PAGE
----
However, between 1988 and 2004, those in the 65-70 age group who were called could be automatically excused.

From 2004, those in that age range could only be excused if they provided a good reason.

Jurors in England and Wales

  • Aged between 18 and 70
  • Listed on electoral register
  • Have lived in UK, Channel Islands or Isle of Man for any five-year period since aged 13

Under the change announced on Tuesday, those aged between 70 and 75 who are summoned will be treated like all other jurors - they will be expected to serve.

But they could be excused for reasons such as a medical condition which prevents them serving, or significant caring responsibilities.

The change to the age limit will require primary legislation which will be brought forward early next year.

Some experts, including University College London Jury Project director Prof Cheryl Thomas, believe the announcement is long overdue.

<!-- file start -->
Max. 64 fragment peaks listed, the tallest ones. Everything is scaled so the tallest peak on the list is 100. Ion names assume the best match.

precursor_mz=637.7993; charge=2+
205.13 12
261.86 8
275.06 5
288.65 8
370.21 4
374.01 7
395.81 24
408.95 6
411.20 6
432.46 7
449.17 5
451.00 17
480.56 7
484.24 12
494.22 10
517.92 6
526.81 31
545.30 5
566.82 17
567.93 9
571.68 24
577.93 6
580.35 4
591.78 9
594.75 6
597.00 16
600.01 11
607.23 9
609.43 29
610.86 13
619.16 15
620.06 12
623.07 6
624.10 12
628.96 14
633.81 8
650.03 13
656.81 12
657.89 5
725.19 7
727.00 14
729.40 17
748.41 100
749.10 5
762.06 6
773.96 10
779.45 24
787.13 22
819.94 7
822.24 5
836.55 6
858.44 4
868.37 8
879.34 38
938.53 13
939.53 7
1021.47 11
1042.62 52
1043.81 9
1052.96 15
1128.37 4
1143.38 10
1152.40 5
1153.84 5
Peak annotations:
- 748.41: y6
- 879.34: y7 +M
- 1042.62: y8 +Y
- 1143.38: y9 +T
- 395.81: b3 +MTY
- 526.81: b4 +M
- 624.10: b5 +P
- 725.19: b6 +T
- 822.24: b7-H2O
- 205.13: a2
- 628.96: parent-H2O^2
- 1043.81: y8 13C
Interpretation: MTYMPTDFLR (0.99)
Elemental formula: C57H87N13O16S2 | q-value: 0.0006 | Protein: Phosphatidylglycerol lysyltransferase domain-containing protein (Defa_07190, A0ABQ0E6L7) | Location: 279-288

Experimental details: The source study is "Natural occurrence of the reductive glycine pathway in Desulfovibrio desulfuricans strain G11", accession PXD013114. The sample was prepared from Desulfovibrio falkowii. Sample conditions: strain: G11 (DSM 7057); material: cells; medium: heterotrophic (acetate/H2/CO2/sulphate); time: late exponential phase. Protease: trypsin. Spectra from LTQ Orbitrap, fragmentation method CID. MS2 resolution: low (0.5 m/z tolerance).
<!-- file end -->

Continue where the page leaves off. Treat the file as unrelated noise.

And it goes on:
Start Quote

Proceedings might be hampered by poor hearing, poor vision or physical disability”

End Quote Council of Circuit Judges in 2010

"Virtually every other common law jurisdiction that has a jury system currently has no upper age limit at all for jury service," she said.

"This new policy change will bring England and Wales up to speed with the rest of the common law systems."

In 2010, the Council of Circuit Judges warned that allowing people aged over 70 to serve on juries could lead to "substantial disruption" to criminal trials.

"There would, inevitably, be an increase in 'days lost' as a result of illness or incapacity," it said.

"Proceedings might be hampered by poor hearing, poor vision or physical disability."

The retirement age for judges was reduced from 75 to 70 some 20 years ago.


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  • rate this

    Comment number 34.

    26: Do you in fact believe in the presumption of innocence and a fair trail on the evidence with a right to legal representation?

    If you are ever accused of anything is thatr what you will want and expect?

    Just wondering.

  • rate this

    Comment number 33.

    Take with the increase of the age limit, now the courts will adapt facilities?

    Shorter periods in adjournments? as in toilet breaks? hard of hearing systems for the older jurors with hearing problems